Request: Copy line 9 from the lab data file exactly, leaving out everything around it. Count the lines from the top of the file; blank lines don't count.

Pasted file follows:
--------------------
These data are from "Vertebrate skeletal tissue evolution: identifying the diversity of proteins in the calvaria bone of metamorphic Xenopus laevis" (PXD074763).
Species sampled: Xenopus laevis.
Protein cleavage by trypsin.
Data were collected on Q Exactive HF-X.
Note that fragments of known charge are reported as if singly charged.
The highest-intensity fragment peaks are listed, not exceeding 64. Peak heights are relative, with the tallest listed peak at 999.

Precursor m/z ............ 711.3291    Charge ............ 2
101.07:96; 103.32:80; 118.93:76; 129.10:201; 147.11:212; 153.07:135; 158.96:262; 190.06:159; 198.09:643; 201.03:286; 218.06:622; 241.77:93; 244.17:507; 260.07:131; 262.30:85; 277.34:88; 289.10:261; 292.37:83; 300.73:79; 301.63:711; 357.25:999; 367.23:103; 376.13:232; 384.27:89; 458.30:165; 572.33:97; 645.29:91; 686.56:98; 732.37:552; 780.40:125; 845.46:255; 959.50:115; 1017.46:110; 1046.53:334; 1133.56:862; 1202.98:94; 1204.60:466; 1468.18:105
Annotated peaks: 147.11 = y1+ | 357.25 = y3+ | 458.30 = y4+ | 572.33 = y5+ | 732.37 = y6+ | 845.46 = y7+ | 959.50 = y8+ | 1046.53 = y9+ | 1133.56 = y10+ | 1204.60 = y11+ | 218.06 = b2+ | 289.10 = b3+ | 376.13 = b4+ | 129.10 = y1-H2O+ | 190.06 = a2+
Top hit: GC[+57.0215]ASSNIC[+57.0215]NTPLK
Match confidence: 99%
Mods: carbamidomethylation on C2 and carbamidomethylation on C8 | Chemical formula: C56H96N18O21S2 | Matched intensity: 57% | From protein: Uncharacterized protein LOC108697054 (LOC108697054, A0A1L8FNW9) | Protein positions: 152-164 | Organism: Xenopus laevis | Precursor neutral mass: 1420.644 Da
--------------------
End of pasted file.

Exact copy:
Annotated peaks: 147.11 = y1+ | 357.25 = y3+ | 458.30 = y4+ | 572.33 = y5+ | 732.37 = y6+ | 845.46 = y7+ | 959.50 = y8+ | 1046.53 = y9+ | 1133.56 = y10+ | 1204.60 = y11+ | 218.06 = b2+ | 289.10 = b3+ | 376.13 = b4+ | 129.10 = y1-H2O+ | 190.06 = a2+